A Root Password can be exceptionally difficult to recover, if you loose or forget it. I think I would go as far as to say, the Root Password is nearly impossible to recover. However, if you are using Debian GNU/Linux, it may be possible to re-set the Root Password, to a new password, to be used going forward.

The process here is possible only if:

  1. You are using the GRUB boot loader &
  2. Your root partition is not encrypted!

This process wont be as difficult as it may seem. If you will simply follow the steps I give you very carefully, I’m sure you will be pleasantly surprised. It is important that you read this entire page of directions completely, before actually performing any of the steps. This way if you have any questions or concerns, you can address them before starting the process.

Root Password Changing Process

  1. To get started, your will either need to reboot your system, or turn it on from the “Powered Off” state.
  2. When Grub loads, select the kernel that you want to edit using the up/down arrows. (If you’ve only installed one Linux Operating System, the kernel that is selected and is at the top is the default kernel you use. Also, unless you have configured your system not to automatically load the default kernel, you have to be quick in doing this, or it will proceed to boot into the default kernel in just a few seconds.)
  3. You will then press the “e” key on your keyboard to edit the selected kernel.
  4. Using your up/down arrows, scroll to the line with the kernel on it and press the “e” key again.
  5. At the end of the line, add… init=/bin/sh …then hit the <enter> key. This tells the system that after loading the kernel, go directly to a bash shell, and then takes you back to the kernal screen.
  6. Then press the “b” key to boot.The system will load and take you to the command/bash prompt (i.e. sh-3.1#).
  7. At this point, your root partition is mounted as a “read only” partition, so you won’t be able to change the password on it until you mount it as a “readable/writeable” partition. So, at the command/bash prompt (i.e. sh-3.1#) type… sh-3.1# mount -orw,remount / …then hit the <enter> key. This tells the system to remount the partition with the new option “rw” (readable/writeable).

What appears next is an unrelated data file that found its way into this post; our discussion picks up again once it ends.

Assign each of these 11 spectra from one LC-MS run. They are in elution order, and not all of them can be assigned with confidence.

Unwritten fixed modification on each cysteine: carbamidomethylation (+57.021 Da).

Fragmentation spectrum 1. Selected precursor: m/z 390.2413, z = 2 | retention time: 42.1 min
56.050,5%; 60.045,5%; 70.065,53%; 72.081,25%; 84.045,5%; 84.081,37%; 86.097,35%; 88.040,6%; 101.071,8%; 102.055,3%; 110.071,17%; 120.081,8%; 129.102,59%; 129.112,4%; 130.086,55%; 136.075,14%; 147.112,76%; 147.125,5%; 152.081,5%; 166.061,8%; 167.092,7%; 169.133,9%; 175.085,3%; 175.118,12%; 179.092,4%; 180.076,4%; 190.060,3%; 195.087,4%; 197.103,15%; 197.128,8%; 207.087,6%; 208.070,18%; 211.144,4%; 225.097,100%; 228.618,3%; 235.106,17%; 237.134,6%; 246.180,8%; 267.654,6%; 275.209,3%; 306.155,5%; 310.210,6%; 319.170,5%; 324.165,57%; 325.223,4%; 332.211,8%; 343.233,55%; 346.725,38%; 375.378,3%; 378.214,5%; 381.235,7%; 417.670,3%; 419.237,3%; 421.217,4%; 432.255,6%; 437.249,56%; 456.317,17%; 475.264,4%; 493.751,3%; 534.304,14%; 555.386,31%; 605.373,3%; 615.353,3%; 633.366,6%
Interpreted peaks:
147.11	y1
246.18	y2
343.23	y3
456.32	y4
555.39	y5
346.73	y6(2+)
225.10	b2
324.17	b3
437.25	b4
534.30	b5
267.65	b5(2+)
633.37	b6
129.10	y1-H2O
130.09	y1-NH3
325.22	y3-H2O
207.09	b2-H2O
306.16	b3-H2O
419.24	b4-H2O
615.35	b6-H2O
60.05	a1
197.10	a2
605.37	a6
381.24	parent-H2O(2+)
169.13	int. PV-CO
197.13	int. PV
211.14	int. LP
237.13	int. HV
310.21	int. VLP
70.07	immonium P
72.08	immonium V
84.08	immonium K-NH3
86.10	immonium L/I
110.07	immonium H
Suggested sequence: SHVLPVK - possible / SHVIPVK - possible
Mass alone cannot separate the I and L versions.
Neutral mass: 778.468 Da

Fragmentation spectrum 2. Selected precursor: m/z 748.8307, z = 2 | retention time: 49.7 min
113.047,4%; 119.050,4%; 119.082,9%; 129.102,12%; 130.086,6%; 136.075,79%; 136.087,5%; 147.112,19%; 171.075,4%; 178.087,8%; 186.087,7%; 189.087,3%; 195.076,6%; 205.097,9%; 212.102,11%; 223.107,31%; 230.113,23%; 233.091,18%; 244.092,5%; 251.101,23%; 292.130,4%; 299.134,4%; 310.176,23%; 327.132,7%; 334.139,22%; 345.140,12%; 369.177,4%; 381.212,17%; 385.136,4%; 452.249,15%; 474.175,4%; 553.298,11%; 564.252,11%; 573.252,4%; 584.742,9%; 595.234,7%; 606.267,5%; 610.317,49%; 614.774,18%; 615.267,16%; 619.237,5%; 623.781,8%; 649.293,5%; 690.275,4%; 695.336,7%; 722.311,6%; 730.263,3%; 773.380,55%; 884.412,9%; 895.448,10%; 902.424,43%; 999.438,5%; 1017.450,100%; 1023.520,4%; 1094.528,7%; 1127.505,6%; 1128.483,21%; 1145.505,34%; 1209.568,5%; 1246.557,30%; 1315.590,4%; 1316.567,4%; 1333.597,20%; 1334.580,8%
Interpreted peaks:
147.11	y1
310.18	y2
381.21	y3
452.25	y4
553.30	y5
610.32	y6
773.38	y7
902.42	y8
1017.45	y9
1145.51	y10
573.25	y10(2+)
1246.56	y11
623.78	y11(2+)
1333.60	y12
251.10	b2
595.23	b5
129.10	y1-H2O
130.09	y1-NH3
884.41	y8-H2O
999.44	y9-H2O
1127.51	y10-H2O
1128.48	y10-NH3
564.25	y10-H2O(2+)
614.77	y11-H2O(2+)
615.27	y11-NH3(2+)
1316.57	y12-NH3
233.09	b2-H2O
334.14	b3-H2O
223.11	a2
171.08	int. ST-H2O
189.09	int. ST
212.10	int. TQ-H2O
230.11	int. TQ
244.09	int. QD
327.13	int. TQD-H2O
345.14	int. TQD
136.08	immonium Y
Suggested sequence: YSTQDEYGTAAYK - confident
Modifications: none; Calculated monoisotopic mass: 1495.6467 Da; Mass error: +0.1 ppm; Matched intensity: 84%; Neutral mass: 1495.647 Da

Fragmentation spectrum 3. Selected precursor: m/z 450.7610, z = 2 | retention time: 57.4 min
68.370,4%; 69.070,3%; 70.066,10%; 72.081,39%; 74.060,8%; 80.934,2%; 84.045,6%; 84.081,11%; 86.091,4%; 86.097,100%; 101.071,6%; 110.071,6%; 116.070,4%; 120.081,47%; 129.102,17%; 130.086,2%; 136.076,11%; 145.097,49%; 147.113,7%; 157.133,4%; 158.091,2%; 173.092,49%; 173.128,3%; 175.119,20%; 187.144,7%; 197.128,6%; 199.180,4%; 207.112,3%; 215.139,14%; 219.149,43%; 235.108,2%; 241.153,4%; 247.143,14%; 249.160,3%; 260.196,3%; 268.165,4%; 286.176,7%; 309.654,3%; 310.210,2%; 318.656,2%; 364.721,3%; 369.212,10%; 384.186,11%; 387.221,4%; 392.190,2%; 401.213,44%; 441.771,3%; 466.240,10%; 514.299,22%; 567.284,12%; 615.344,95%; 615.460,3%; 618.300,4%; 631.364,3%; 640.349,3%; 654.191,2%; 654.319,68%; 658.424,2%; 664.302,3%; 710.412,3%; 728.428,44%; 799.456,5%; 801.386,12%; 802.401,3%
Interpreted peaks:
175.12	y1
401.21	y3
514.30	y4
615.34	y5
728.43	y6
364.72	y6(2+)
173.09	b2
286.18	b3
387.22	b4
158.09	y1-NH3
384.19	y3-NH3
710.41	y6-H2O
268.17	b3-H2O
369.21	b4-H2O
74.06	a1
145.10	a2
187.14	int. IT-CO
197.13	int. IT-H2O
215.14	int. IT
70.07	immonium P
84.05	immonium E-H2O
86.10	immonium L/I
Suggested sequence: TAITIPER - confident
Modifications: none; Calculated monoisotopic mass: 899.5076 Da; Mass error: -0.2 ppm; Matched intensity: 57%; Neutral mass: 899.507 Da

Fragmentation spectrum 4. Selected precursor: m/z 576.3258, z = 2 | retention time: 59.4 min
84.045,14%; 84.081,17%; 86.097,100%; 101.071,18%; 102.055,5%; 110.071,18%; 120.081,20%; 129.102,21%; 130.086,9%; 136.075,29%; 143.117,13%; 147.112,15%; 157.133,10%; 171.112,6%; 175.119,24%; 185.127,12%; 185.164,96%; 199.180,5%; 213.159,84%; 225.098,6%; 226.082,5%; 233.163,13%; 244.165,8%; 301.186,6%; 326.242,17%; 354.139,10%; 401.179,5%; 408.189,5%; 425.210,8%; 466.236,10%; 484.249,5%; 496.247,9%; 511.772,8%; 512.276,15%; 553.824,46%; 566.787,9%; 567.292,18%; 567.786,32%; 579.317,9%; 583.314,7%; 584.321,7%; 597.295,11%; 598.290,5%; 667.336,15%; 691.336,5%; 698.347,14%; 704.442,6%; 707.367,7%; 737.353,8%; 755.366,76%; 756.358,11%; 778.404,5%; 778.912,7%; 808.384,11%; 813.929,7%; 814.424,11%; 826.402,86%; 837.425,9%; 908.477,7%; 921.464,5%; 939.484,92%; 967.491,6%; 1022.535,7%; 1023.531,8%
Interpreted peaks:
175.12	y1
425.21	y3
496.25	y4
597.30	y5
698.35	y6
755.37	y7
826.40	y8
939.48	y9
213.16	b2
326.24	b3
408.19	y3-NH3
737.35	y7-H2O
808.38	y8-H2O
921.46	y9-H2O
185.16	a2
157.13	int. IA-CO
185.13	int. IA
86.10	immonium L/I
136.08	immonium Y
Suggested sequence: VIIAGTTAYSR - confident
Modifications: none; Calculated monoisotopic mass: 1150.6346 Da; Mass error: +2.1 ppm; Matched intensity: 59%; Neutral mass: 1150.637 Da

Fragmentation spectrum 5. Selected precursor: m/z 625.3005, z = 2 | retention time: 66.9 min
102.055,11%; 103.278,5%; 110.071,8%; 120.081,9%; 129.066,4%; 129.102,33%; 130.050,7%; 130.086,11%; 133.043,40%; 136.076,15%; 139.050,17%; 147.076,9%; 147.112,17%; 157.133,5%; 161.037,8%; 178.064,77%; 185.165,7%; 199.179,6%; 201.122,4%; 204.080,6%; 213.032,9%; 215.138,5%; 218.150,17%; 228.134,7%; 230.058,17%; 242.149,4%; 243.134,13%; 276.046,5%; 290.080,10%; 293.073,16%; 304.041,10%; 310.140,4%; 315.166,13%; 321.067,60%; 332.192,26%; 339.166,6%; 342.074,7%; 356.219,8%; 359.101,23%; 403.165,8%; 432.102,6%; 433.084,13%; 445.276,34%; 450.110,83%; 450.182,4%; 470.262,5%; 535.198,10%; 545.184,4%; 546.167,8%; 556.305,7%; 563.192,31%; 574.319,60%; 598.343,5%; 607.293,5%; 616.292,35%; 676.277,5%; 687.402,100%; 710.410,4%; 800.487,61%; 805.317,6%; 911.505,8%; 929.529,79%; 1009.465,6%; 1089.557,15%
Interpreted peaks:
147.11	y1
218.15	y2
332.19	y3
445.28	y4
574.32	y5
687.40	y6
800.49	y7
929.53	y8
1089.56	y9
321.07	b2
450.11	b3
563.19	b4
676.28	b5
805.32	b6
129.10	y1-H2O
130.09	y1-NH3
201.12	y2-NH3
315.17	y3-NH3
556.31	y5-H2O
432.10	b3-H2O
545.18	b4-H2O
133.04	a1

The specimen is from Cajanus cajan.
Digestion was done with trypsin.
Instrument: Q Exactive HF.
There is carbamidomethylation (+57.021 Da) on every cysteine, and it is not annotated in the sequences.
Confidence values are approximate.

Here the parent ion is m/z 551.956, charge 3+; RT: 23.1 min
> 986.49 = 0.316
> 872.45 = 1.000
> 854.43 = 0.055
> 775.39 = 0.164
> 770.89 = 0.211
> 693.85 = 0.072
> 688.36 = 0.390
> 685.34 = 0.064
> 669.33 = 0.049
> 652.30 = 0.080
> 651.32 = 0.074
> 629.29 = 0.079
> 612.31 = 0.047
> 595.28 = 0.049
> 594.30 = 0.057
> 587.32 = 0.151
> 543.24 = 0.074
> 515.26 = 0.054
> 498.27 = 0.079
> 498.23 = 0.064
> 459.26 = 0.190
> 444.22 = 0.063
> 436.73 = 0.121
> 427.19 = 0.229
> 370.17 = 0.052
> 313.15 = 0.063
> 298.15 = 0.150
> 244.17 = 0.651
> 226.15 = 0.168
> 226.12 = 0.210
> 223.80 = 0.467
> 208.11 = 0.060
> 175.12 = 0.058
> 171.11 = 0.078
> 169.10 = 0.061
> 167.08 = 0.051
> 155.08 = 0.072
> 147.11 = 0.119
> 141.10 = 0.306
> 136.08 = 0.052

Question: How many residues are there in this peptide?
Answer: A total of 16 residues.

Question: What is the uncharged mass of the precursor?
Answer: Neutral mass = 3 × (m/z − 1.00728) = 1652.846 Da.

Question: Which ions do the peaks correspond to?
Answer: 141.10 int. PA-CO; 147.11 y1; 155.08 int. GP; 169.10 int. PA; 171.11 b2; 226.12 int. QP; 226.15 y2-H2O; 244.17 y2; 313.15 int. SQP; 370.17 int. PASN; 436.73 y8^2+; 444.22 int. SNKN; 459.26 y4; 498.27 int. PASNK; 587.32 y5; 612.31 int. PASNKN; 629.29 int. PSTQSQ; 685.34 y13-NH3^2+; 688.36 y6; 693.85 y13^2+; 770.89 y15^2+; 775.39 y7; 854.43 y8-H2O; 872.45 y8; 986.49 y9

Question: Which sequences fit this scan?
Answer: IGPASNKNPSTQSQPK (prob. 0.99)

8. Now, you will change the password. At the command/bash prompt (i.e. sh-3.1#) type… sh-3.1# passwd …then hit the <enter> key. You will be prompted to enter a new unix password and then confirm it. Each time you type your new password in you will need to hit the <enter> key.
  9. After selecting & confirming your new password you will get a message: passwd: password updated successfully This confirms that your new password was entered and confirmed and has now been saved. You will notice that you have also been returned to the command/bash prompt (i.e. sh-3.1#).
  10. You will now need to remount the file system as read-only. At the command/bash prompt (i.e. sh-3.1#) type… sh-3.1# mount -oro,remount / …then hit the <enter> key. This tells the system to remount the partition with the default option (read only).
  11. The process will complete and you will be returned to the command/bash prompt (i.e. sh-3.1#), with you partitions intact as they were before we performed the password change. At the command/bash prompt (i.e. sh-3.1#) type… sh-3.1# exec init …then hit the <enter> key. This tells the system to replace the current process with “init” and start the system. (Which is what the kernel would have done by default before we edited it with init=/bin/sh to take us to the command/bash prompt.) Your system will now boot normally.

Root Password: Summary

These steps, for changing the Root Password, have been tested on a Debian GNU/Linux system running the “SARGE” release, and work just fine. However, I have not tested these steps in “ETCH”, “LENNY” or “SQUEEZE” releases.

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